When my fiance and I got engaged we knew that meant changing how we do things.Whenever two people get together, you've got two sets of traditions and only about half the time to observe them in. It me...
When my fiance and I got engaged we knew that meant changing how we do things.
Whenever two people get together, you’ve got two sets of traditions and only about half the time to observe them in. It means giving ground and taking on what your partner likes and dislikes in concert with your own preferences.
One of my sweetheart’s long-time traditions, an annual trip to Knee Lake Resort to visit her dear friends Phil and Liz-Ann Reid and fish for trophy northerns and walleye, has certainly been easy to accept. This year’s pilgrimage was again phenomenal – great staff, great service, great fishing!
Of course, not all marital compromises are as easy to swallow, but as Canadians we should be used to it. The regional nature of our nation means what one part of the country wants isn’t always going to work somewhere else.
When you attempt to be a national media outlet, meeting this challenge will often determine your success or failure. This is why Truck News doesn’t stand alone.
Although it would be easier – to say nothing of cheaper – to simply work on one magazine and send it out across the country whether it serves the needs of 100 per cent of your readers or not.
If you’re only read in Ontario, but distributed from coast-to-coast, are you really a national magazine?
I certainly don’t think so and neither does Ted Light. That’s why we have Truck West, to offer uniquely western coverage to what is truly a distinct society within Canada.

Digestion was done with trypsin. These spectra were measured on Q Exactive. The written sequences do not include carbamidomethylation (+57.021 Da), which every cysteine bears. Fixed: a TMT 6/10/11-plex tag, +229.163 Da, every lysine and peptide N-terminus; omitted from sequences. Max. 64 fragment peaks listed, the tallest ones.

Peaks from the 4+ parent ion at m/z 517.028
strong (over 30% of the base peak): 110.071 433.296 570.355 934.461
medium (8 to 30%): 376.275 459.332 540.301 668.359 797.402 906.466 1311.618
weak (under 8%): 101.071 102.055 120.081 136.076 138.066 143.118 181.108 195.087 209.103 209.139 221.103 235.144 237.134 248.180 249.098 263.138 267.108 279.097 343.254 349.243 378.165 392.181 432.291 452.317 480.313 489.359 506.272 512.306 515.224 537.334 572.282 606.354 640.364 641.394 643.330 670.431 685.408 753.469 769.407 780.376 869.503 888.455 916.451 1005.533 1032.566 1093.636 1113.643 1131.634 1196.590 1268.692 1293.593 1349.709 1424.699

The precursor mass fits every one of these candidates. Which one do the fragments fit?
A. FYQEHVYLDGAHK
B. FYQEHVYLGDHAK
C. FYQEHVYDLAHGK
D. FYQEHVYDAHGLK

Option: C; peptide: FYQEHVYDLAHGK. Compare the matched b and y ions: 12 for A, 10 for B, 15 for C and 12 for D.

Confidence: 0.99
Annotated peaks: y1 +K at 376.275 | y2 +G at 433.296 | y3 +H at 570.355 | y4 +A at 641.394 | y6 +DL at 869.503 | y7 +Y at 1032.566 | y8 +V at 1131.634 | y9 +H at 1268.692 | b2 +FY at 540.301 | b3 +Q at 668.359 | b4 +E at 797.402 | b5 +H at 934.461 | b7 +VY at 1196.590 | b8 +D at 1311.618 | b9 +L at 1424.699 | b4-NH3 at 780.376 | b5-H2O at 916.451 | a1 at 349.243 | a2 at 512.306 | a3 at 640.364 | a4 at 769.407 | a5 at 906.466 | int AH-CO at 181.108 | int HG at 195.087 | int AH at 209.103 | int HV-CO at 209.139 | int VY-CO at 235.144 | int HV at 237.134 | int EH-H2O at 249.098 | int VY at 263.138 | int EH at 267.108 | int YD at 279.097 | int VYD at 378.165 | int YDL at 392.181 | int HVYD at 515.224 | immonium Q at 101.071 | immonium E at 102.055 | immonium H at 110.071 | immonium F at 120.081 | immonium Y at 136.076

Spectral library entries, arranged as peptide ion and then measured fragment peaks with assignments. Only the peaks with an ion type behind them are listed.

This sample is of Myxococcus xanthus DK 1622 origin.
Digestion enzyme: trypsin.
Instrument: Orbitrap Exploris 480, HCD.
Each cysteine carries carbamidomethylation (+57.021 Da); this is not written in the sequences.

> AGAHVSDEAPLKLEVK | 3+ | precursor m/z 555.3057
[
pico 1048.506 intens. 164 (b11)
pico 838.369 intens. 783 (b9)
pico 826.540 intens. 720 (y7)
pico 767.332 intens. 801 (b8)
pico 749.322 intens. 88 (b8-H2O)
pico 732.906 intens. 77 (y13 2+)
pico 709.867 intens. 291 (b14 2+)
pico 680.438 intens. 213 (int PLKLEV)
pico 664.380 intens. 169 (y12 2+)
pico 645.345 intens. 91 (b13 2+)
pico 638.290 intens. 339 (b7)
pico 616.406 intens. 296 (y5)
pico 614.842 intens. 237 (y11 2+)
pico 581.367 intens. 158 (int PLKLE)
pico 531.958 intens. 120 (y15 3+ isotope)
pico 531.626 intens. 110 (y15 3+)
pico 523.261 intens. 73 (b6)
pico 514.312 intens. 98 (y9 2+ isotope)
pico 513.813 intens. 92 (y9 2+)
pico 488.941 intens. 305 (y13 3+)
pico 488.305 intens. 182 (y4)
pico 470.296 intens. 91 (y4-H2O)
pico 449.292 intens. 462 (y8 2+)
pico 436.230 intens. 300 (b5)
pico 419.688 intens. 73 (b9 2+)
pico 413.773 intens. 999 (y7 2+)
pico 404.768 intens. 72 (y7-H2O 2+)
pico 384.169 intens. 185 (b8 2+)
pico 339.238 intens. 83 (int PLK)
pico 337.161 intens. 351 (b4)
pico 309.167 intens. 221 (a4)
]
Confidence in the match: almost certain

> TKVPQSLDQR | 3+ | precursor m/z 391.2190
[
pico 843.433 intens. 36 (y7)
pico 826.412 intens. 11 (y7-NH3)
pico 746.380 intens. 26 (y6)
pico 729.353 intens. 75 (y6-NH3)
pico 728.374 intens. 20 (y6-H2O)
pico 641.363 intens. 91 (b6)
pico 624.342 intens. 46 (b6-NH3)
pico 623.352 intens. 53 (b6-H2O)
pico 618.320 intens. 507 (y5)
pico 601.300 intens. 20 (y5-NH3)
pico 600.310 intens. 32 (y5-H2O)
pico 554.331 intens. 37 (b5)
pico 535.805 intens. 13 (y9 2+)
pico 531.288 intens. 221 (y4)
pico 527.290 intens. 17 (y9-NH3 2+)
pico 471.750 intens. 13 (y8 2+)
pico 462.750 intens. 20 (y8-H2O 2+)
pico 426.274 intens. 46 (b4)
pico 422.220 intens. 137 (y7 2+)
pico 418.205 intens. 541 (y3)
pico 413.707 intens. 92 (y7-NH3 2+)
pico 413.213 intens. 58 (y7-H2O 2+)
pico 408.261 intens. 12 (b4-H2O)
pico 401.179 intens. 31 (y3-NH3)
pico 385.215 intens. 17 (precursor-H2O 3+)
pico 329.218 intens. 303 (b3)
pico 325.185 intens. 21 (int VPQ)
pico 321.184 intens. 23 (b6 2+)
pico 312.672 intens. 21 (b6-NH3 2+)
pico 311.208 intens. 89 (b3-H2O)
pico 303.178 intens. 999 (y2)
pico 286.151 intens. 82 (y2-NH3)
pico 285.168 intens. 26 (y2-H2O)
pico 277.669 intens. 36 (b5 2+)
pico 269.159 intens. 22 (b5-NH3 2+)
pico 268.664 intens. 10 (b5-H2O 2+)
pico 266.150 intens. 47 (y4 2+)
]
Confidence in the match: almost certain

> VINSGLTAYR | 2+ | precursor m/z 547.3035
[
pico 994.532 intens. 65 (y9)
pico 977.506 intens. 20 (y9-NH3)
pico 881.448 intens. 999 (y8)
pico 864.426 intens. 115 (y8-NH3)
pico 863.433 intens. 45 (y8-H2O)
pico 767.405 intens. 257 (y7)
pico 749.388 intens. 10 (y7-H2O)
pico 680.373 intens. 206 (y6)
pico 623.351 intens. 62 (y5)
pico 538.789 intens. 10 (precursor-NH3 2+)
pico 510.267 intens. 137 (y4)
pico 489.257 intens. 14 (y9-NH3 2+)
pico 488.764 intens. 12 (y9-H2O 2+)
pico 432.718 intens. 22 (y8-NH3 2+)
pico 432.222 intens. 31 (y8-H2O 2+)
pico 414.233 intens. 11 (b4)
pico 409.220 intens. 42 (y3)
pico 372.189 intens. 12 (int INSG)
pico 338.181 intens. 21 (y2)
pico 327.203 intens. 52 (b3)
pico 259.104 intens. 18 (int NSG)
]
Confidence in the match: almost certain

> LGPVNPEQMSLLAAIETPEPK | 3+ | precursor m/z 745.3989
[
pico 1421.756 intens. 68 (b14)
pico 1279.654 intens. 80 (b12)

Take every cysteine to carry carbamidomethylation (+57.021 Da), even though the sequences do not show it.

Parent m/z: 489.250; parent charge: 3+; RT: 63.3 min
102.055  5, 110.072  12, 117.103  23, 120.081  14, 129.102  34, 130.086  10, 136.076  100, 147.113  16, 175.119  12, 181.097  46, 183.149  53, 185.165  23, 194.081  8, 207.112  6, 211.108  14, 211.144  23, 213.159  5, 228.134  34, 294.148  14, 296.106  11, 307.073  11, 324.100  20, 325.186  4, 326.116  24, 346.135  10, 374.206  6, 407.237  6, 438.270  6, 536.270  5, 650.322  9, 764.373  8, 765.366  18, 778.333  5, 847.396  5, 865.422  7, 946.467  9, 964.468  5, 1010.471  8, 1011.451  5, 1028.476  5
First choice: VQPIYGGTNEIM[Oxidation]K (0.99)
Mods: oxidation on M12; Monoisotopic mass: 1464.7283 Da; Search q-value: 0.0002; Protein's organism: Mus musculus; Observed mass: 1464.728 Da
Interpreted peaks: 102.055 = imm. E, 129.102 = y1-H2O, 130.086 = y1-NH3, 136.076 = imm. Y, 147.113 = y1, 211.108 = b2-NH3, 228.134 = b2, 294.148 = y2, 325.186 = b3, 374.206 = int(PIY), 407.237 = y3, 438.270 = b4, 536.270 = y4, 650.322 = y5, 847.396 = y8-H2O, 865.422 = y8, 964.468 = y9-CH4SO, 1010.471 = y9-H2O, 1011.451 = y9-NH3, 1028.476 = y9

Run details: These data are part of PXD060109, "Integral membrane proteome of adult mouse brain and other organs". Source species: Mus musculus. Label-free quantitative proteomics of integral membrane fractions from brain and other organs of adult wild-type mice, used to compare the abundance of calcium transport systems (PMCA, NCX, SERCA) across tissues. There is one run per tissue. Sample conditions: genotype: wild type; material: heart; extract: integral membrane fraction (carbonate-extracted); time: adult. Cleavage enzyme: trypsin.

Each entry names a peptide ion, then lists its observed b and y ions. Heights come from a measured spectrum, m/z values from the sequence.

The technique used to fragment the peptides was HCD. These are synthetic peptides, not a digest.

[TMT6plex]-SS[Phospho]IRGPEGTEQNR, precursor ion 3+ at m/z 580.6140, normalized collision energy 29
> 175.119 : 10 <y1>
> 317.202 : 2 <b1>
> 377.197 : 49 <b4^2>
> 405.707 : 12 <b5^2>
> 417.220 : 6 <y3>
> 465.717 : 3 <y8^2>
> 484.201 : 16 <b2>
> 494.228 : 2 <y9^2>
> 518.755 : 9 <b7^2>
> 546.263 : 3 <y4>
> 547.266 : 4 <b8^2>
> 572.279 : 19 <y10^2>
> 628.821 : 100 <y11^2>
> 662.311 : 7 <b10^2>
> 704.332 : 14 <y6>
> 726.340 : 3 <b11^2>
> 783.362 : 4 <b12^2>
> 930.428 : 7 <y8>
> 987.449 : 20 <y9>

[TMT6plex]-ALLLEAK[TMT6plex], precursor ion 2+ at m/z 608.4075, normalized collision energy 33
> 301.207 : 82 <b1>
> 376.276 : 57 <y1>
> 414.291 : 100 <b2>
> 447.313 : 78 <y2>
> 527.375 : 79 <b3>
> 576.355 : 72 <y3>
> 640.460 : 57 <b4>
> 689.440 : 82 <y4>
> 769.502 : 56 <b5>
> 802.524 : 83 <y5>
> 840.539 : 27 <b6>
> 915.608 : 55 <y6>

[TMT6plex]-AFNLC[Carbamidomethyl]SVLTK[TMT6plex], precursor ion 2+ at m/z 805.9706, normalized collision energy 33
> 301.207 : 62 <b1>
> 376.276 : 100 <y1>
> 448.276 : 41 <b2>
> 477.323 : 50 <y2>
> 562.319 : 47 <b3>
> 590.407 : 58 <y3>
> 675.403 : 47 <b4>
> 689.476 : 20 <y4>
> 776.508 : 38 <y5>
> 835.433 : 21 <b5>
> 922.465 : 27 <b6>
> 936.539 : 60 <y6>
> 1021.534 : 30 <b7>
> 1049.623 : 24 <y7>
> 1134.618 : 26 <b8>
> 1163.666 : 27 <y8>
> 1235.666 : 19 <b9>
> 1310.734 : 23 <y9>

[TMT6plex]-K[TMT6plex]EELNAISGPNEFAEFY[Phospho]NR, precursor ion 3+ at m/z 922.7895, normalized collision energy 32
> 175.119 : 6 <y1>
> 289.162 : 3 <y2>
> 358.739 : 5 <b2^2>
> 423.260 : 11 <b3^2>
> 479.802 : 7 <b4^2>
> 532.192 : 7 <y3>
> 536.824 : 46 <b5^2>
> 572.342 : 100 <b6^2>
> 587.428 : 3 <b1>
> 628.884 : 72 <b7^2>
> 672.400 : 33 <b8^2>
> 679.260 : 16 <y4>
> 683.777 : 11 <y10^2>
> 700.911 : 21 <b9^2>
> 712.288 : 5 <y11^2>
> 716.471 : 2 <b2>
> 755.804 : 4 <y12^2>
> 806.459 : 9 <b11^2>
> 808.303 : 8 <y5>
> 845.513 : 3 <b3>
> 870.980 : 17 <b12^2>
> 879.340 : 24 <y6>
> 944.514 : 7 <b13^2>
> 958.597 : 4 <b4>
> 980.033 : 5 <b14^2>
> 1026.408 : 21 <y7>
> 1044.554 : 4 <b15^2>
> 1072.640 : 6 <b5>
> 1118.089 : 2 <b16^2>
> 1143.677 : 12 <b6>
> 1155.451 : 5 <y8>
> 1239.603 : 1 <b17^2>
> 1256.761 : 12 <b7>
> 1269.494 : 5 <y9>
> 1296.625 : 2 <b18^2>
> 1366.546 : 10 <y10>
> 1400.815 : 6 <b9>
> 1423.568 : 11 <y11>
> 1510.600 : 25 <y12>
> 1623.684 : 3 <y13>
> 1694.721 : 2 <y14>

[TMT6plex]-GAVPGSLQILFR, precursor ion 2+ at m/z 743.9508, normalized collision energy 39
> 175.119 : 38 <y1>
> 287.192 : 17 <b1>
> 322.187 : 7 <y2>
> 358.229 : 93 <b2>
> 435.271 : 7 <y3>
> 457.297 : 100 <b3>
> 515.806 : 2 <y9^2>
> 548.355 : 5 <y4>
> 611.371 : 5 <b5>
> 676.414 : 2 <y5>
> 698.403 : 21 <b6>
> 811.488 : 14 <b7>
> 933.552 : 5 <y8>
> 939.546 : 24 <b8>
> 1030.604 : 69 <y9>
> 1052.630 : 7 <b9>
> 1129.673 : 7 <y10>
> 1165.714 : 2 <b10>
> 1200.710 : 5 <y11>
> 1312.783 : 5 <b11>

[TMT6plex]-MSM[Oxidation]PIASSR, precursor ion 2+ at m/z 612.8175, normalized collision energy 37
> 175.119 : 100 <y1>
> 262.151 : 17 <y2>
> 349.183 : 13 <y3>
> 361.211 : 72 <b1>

Manitoba, Saskatchewan, Alberta and B.C. are very different provinces than Ontario and Quebec – anyone who understands anything about Canadians must see this to be true.
It’s also the reason we operate a western news bureau in Calgary under the leadership of my second in command, James Menzies. We don’t stop with Western Canada, mind you. The latest addition to the Truck News staff, Katy de Vries, has been added to the team with the primary role of maintaining and expanding our editorial contacts in Eastern Canada (she can be reached at 416-442-2194 by the way).
Add these to our fixture in Quebec, Carroll McCormick, and you’ve got a team able to effectively cover all of Canada’s very diverse regions.
While I was on my vacation to Manitoba, I witnessed first hand what can happen when a national wannabe ignores one region in favor of another.
TSN, which claims to be Canada’s sports network, chose to delay its broadcast of the Labor Day Classic between the Winnipeg Blue Bombers and the Saskatchewan Roughriders in favor of a rain-delayed NASCAR race.
NASCAR has certainly grown in popularity of late, especially among Upper Canadians (as they like to call Ontarians in Atlantic Canada). And granted, the all-western match-up probably wasn’t going to draw a huge audience outside of the two provinces involved. But the network showed its true colors when it ignored the Canadian pigskin tradition.
At the very least viewers in Canada’s breadbasket could have been split away from the main network only to be rejoined by the rest of the country once the race had wrapped up. But that didn’t happen.
There’s an old saying in television broadcasting: “This is a great industry except for having to deal with advertisers and viewers.”
If TSN continues to provide one-size-fits-all programming – ignoring regional concerns along the way – it’s certainly going to see what life is like without viewers from Western Canada to say nothing of the all important advertisers.
– John Curran can be reached by phone at 416-442-2091 or by email at email@example.com.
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